Workplace bullying that's unrelated to a protective basis and short of harassment is not actionable. Nonetheless, at least 27% of today’s professionals have experienced bullying in the workplace. This means, in all likelihood, many employees in your office have been affected by abusive conduct. Bullying doesn’t just destroy morale and create a negative working environment, it damages your business. Keep reading to learn the hidden cost bullying has on your business.
Workplace bullying, or its legal definition "abusive conduct," kills productivity, damages your employer brand, and can lead to costly lawsuits. Here are three reasons you should put an immediate stop to bullying in your organization:
1. Bullying kills productivity and morale
When an employee feels uncomfortable or emotionally unsafe at work, their work suffers. A recent survey about workplace bullies found that:
- two-thirds of employees surveyed say that workplace bullies lead to low employee morale
- 42% say bullies cause other employees to become isolated and work alone instead of collaborating
- 40% say bullies decrease the quality of the company's work
- one-third say bullies cause employees to be unable to get their own work done
Watch this video to see just how demoralizing bullying can be.
2. Bullying damages your brand
When your employees aren’t happy, they aren’t making good ambassadors for your company brand. Remember that unhappy employees don’t stick around for long. Low retention rates reflect poorly on your company and that means having to spend more time and money to replace talent.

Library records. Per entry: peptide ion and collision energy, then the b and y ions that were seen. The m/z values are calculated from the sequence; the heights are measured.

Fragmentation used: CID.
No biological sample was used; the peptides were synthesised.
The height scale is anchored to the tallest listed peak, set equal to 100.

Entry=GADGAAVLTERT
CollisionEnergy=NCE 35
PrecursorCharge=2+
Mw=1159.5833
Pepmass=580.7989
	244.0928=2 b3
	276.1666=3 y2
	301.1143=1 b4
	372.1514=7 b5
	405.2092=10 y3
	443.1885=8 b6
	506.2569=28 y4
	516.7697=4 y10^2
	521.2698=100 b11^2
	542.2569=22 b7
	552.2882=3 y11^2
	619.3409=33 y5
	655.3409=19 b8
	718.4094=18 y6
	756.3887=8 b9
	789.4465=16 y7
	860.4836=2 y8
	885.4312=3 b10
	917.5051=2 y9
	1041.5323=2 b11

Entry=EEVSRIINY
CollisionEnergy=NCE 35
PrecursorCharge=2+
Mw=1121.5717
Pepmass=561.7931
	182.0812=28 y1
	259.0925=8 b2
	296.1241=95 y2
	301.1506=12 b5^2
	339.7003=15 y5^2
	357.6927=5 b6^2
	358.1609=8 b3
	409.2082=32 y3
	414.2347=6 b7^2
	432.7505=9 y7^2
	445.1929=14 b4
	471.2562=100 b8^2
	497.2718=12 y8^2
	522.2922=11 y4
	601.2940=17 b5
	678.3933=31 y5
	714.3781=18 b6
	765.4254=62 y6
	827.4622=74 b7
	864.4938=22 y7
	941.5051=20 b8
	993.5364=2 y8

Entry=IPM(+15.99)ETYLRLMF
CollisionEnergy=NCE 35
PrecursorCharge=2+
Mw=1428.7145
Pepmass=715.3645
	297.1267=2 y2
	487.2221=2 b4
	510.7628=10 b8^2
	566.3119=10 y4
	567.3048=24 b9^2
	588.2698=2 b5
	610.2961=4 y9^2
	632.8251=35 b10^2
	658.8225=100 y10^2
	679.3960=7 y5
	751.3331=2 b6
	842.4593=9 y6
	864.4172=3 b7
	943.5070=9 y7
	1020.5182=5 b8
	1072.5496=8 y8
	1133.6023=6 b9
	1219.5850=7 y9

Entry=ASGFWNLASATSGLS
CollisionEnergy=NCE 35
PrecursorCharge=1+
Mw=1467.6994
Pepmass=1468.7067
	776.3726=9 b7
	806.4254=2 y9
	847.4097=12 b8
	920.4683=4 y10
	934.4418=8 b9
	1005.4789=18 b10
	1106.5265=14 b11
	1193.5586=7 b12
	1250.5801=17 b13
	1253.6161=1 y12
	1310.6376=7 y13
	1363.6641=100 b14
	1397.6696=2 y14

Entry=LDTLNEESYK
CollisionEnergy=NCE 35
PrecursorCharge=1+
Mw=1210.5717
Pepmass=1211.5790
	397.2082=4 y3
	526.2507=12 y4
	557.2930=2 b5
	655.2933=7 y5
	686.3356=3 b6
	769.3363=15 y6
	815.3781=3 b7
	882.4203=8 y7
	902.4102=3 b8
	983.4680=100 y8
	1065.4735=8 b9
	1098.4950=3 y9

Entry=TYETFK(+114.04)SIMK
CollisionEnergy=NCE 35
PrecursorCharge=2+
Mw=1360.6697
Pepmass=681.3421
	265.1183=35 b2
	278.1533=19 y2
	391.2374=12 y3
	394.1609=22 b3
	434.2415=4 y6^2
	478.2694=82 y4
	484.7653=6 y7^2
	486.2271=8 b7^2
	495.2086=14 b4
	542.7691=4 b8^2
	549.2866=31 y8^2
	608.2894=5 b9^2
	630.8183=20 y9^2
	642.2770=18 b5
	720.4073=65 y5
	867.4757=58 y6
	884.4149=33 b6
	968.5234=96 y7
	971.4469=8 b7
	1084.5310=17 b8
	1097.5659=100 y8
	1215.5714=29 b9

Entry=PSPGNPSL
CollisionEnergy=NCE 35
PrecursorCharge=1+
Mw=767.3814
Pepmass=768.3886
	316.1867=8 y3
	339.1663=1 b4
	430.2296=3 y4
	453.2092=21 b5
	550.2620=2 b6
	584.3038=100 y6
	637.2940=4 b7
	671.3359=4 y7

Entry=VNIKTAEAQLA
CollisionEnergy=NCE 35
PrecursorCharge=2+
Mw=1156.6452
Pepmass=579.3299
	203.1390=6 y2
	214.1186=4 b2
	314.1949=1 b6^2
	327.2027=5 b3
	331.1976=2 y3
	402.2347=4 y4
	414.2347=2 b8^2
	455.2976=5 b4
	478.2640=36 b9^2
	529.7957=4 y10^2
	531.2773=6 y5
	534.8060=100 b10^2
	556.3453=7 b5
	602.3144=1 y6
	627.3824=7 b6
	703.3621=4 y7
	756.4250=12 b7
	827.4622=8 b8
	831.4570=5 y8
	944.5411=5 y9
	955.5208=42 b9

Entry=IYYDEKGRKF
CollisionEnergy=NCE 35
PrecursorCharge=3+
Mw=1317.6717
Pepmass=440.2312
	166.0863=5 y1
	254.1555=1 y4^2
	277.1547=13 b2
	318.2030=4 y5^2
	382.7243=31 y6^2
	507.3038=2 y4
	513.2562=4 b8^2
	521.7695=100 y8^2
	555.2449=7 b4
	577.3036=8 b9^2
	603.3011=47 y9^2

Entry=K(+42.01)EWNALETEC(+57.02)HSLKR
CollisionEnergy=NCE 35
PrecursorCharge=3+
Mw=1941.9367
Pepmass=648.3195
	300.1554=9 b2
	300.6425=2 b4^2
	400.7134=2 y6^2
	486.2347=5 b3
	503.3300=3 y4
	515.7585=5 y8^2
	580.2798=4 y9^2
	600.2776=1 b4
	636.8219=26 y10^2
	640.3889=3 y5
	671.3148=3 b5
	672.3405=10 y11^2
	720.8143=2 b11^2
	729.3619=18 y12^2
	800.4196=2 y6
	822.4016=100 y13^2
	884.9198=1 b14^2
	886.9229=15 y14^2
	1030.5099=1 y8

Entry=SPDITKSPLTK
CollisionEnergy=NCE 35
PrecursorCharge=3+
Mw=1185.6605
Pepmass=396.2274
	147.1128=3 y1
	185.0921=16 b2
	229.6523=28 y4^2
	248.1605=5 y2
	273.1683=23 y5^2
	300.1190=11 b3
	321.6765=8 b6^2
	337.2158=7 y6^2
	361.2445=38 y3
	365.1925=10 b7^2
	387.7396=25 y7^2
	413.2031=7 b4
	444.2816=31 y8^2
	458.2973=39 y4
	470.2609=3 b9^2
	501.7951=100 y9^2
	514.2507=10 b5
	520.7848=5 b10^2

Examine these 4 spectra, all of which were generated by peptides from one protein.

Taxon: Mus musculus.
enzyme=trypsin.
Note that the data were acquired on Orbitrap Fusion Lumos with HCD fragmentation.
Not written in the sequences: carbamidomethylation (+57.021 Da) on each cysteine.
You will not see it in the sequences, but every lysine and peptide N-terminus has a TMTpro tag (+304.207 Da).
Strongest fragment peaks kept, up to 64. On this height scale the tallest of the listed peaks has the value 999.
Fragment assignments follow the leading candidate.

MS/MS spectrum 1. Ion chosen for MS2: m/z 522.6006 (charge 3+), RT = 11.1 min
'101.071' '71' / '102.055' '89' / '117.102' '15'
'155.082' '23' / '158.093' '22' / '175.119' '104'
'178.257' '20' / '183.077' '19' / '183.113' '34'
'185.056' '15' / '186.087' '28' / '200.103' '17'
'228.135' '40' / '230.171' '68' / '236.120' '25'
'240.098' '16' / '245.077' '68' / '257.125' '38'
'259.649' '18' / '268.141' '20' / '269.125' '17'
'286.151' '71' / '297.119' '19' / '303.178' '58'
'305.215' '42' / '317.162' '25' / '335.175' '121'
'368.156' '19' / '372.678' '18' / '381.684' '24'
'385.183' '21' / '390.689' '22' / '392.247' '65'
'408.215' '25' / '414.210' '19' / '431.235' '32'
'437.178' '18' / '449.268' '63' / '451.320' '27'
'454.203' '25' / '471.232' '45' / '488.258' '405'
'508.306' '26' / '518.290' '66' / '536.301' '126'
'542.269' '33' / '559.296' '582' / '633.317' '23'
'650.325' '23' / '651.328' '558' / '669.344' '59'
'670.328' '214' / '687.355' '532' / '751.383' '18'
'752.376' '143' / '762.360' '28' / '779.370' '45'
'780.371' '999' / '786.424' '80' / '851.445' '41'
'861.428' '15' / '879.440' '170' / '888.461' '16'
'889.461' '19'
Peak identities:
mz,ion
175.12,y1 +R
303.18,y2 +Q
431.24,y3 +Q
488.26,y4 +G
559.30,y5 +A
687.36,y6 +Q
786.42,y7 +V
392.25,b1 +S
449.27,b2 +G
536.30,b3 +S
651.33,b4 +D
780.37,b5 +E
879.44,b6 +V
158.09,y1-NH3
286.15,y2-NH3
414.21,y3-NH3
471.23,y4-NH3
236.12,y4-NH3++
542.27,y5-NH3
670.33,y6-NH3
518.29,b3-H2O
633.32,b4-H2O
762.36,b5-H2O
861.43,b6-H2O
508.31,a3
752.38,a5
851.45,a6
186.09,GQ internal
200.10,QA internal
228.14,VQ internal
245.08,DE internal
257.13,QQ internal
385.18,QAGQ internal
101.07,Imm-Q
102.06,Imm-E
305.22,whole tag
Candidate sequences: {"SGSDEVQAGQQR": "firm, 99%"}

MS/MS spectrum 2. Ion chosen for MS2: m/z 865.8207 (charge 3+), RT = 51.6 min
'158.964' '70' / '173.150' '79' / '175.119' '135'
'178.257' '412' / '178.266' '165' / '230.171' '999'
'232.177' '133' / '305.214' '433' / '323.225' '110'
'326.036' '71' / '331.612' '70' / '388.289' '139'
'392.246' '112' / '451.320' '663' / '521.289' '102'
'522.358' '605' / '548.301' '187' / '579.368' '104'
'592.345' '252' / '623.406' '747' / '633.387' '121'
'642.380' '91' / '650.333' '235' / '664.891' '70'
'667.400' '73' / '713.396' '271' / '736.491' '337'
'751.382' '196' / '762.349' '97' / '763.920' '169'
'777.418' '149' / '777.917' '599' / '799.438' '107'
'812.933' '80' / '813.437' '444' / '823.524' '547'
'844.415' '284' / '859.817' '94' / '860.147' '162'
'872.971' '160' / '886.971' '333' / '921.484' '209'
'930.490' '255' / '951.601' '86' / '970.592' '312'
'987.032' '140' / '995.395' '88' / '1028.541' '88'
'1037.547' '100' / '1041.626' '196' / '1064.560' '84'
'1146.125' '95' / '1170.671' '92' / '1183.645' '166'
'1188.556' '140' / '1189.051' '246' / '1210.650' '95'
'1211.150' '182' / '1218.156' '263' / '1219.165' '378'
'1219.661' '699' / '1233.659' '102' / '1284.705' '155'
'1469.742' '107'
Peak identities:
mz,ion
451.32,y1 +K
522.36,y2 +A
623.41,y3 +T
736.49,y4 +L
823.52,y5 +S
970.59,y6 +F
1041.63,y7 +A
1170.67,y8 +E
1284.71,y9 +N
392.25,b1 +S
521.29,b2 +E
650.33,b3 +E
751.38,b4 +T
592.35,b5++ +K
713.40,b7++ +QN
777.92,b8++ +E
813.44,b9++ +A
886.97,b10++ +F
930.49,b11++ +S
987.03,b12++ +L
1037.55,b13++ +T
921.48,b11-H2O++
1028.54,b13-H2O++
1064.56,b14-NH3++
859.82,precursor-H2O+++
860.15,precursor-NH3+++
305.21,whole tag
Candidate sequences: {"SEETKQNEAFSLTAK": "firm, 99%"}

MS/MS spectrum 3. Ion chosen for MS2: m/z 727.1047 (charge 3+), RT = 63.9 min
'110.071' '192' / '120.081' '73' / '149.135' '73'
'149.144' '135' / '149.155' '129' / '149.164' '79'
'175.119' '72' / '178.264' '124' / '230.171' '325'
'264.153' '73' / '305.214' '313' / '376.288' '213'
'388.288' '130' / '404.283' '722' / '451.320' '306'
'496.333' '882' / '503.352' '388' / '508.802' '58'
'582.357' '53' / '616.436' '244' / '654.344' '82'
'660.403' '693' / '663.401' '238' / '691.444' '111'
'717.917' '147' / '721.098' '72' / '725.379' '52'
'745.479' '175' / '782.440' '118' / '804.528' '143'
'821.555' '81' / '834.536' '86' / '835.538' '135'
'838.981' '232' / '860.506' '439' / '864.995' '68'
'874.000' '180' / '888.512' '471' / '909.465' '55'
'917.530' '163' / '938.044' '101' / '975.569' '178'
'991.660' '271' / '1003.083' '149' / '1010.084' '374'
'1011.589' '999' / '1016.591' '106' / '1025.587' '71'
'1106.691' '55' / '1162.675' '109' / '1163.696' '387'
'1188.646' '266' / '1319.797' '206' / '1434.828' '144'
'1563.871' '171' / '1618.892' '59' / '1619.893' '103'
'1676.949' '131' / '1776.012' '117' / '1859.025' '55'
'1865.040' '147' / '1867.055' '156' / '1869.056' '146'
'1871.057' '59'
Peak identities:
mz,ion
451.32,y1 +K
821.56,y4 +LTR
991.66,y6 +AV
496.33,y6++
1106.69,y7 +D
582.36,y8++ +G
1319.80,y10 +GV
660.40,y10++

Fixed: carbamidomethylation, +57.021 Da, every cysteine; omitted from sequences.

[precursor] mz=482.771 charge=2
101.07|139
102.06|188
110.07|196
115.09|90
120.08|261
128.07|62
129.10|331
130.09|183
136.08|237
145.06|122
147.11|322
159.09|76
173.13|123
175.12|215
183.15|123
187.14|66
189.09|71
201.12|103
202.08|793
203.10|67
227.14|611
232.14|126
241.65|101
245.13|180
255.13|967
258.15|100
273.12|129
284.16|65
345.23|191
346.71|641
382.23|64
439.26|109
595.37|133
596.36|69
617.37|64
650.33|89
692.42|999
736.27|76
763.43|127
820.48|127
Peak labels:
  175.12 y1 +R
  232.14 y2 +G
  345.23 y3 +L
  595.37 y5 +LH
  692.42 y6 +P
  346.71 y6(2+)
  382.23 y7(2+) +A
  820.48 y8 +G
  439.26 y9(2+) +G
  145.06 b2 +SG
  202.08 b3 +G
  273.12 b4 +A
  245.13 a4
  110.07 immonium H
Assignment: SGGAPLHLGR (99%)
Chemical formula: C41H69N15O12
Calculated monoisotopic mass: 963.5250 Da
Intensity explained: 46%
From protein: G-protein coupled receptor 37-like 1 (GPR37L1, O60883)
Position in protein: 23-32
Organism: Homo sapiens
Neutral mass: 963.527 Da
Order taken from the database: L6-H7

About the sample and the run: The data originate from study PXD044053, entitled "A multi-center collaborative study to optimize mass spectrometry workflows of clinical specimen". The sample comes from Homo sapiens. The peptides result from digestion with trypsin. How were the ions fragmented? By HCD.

3. Bullying leads to lawsuits
Bullying isn’t illegal at this time, but it can be used to fuel the fire of a harassment or discrimination claim. Keep in mind, it is illegal to harass or discriminate against someone based on a protected basis (e.g. race, age, gender, religion). So, bullying tied to a protective basis could very easily escalate into harassment, which can lead to costly legal fees for your company, not to mention the negative PR it can bring.
Now for some good news
By taking a proactive approach to preventing workplace harassment, you can discourage workplace bullying in your organization by educating your employees to identify and stop abusive conduct in its tracks. The most effective way to do this? Interactive training for both employees and managers. Creating a professional and respectful workplace is the best practice.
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Phyllis is an employment law expert and a partner at DLA Piper, the largest global law firm. Before joining DLA Piper, Phyllis was the Director of the California Department of Fair Employment and Housing, the largest state civil rights agency in the United States. During her nearly seven-year tenure at DFEH, the agency took in 140,000 complaints and prosecuted between 400-500 cases, including several class complaints.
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